For the above reasons, when responding to telephone OSHA investigations, the practice owner runs the risk of making statements that are not in his or her best interest or that may be interpreted as admissions to violations. For this reason, some practice owners should be very cautious before commencing with a telephone interview with an OSHA investigator.

Developing an Office Protocol

To avoid the problems, practice owners should create a risk management plan for responding to calls from OSHA inspectors. Once formulated, the office protocol should be clearly explained to and followed by all office staff.

First, only the practice owner should answer telephone inquiries from an OSHA inspector. Office staff who may answer the telephone should immediately contact the practice owner if an OSHA inspector calls. If the practice owner is not in the office, this person should take a message and assure the inspector that the practice owner will follow up with them as soon as possible. Staff should never respond to the inspector’s questions, because the practice owner may be held responsible for any misstatements by staff members.

Before responding to an OSHA inspector’s inquiries, the practice owner should take the inspector’s name and the name of the office from which they are calling. The practice owner should then verify that the information provided is accurate by cross-referencing the information with directory assistance. Occasionally, scams have involved persons falsely identifying themselves as OSHA inspectors.

Once the practice owner has verified the identity of the inspector, he or she should inquire whether the complaint is written or unwritten. If the complaint is written, the practice owner should request a copy of the complaint to review prior to responding to the investigator’s verbal questions. This will also provide the practice owner with an opportunity to investigate office conditions before responding to the investigator.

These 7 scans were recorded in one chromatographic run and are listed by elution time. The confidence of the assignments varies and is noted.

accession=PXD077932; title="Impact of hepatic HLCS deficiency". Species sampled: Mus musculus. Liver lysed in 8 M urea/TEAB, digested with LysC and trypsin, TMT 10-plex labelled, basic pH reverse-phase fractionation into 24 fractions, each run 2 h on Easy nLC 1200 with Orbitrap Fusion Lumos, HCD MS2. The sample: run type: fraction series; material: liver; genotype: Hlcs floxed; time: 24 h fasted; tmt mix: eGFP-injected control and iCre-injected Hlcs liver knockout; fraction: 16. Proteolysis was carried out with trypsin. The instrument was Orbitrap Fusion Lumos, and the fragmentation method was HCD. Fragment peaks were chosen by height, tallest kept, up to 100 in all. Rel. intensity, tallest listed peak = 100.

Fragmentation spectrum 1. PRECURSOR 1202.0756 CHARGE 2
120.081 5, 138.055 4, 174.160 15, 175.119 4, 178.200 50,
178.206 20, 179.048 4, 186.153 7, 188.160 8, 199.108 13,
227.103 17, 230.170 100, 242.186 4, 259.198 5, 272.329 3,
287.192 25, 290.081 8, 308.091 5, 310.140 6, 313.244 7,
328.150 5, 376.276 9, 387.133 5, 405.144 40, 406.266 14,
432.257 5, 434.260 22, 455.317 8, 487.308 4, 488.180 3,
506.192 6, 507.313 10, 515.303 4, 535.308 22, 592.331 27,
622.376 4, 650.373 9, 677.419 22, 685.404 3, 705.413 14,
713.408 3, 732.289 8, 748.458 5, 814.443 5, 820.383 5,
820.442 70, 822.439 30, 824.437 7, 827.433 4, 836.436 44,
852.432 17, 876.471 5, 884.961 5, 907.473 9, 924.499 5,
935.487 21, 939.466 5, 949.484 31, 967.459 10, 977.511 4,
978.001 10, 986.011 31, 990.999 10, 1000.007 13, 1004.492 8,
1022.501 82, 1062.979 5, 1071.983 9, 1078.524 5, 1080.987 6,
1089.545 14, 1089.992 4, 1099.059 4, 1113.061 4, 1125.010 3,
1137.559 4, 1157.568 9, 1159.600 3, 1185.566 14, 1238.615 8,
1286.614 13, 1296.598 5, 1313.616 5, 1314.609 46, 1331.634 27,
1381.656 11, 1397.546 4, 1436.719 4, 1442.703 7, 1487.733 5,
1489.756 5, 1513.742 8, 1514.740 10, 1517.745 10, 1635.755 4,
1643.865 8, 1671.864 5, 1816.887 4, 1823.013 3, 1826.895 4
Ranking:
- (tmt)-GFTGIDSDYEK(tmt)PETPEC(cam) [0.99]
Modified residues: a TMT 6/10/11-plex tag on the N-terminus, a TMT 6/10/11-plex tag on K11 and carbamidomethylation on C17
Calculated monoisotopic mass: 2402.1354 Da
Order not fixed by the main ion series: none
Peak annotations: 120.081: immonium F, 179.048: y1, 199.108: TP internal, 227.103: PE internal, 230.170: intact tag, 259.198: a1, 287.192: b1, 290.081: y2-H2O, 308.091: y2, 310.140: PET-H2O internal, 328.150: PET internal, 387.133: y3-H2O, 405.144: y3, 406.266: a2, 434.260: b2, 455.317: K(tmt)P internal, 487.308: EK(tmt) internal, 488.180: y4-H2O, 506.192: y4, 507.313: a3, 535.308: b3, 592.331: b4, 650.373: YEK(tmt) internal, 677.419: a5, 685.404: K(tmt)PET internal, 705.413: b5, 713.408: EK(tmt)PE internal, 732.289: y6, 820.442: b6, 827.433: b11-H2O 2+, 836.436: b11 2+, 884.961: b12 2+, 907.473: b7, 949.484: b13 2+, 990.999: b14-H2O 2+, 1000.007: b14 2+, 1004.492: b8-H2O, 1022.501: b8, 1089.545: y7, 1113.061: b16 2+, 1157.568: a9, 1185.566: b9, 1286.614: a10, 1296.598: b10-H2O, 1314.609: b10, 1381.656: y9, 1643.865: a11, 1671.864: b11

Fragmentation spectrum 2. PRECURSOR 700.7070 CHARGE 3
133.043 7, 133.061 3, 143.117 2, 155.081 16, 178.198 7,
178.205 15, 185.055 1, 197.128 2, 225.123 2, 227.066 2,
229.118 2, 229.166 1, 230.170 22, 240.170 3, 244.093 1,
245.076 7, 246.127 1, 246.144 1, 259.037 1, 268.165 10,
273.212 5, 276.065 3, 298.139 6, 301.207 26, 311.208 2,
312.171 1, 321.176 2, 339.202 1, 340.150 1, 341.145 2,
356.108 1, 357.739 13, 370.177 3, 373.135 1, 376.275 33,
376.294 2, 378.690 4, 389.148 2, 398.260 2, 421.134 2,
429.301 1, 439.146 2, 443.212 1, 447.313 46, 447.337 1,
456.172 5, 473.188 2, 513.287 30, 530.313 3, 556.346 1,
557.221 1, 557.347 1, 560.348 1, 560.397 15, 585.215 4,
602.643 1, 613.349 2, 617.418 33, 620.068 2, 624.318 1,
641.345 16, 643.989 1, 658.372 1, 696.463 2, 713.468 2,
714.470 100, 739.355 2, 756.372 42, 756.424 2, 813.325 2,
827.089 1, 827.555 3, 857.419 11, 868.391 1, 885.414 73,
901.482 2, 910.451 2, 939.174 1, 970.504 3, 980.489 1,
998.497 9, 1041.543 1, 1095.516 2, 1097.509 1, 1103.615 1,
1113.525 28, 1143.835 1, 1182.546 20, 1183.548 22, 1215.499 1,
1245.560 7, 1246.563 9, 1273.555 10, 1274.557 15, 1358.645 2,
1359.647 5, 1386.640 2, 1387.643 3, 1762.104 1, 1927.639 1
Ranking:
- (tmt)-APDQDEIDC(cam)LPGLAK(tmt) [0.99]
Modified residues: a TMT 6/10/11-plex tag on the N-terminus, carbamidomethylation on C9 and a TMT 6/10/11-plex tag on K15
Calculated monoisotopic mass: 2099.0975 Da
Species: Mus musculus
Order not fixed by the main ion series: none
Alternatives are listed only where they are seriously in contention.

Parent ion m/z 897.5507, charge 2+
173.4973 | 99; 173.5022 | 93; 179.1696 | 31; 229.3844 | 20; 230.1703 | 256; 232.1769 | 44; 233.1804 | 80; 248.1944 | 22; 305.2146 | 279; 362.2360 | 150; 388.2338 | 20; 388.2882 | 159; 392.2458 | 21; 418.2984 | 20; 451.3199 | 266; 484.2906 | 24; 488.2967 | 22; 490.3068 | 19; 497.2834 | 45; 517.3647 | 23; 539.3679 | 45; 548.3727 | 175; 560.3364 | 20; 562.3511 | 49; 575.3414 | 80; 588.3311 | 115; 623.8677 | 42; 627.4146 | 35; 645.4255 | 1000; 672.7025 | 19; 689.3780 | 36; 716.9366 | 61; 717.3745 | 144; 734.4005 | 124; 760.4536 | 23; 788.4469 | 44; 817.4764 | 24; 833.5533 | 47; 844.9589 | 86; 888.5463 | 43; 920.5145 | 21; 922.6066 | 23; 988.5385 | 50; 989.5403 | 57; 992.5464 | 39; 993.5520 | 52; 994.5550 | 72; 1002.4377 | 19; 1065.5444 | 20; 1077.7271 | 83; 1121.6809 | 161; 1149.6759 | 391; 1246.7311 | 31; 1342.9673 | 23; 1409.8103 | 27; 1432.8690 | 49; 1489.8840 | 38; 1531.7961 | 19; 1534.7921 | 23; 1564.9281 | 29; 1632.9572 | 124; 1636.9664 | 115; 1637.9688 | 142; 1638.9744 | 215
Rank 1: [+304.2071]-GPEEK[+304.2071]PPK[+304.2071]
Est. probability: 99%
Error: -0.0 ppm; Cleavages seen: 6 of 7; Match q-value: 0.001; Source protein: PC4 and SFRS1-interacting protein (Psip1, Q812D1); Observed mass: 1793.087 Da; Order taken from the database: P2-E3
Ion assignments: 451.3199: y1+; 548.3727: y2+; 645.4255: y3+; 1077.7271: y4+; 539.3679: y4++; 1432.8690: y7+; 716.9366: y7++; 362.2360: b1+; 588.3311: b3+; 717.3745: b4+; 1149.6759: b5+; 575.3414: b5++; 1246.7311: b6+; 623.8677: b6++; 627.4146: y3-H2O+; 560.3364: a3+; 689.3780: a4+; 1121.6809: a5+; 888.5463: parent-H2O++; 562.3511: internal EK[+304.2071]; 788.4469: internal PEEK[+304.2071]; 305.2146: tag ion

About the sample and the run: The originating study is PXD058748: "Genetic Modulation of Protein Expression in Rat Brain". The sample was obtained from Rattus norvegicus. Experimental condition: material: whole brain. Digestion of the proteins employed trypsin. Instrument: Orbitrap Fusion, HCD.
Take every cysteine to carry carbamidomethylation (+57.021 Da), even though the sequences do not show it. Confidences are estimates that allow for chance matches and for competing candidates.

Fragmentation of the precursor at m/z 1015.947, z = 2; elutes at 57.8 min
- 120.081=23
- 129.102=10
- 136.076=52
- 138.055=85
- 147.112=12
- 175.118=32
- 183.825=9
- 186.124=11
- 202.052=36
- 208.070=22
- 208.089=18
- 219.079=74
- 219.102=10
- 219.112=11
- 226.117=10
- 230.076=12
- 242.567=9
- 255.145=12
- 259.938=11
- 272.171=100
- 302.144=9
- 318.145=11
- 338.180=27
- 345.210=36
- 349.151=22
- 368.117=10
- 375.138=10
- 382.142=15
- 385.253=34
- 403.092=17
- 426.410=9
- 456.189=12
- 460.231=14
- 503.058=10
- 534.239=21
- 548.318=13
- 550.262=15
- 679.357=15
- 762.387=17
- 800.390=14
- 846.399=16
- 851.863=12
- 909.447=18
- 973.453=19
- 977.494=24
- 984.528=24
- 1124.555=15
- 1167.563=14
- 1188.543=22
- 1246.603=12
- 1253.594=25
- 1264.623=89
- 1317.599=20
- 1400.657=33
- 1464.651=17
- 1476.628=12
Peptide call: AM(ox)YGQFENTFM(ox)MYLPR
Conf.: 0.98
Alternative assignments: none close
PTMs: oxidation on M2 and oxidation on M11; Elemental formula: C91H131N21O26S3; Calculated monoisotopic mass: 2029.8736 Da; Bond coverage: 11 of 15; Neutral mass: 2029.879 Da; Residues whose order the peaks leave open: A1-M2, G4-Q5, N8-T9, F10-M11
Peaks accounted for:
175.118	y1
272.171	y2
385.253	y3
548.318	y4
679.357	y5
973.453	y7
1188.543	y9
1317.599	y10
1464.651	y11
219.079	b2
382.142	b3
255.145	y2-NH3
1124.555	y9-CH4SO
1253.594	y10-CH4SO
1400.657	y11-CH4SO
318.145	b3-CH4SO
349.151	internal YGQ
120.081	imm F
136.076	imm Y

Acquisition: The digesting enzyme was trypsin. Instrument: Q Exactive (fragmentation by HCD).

As with a written investigation, the practice owner should confine the conversation to the violations alleged in the complaint. By discussing items not referred to in the complaint, the practice owner risks expanding the scope of OSHA’s investigation. If the inspector’s questions begin to go beyond the scope of the complaint, politely but firmly object to answering those questions.

Practice owners should “never,” “never,” “never” argue with the investigator. Again, the practice owner should be truthful and should resist the urge to make disparaging comments about the person who may have filed the complaint. Upon request, the practice owner should send the inspector documentary evidence that is relevant and supports the practice owner’s position on the alleged violations.

The first step to OSHA compliance is having an OSHA manual, which is an absolute must. It is amazing how many dental offices do not have an OSHA manual, or do not have an up-to-date OSHA manual. The second critical step to OSHA compliance is proper office training.

By formulating an office protocol to handle OSHA investigations, practice owners can take steps to adequately protect themselves during the investigation process. It is crucial that practice owners plan for OSHA investigations and ensure that the office staff is aware of the protocol, to avoid unintentionally admitting a violation due to an employee’s statement to an investigator.

Author(s)

Stuart J. Oberman, Esq.
President & CEO | Website | + posts

Stuart J. Oberman is the founder and President of Oberman Law Firm. Mr. Oberman graduated from Urbana University and received his law degree from John Marshall Law School. Mr. Oberman has been practicing law for over 28 years, and before going into private practice, Mr. Oberman was in-house counsel for a Fortune 500 Company.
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Stuart J. Oberman is the founder and President of Oberman Law Firm. Mr. Oberman graduated from Urbana University and received his law degree from John Marshall Law School. Mr. Oberman has been practicing law for over 28 years, and before going into private practice, Mr. Oberman was in-house counsel for a Fortune 500 Company. <strong><a href="https://obermanlaw.com/people/stuart-j-oberman/"><span style="color: #0059b8;">Read More =></span></a></strong>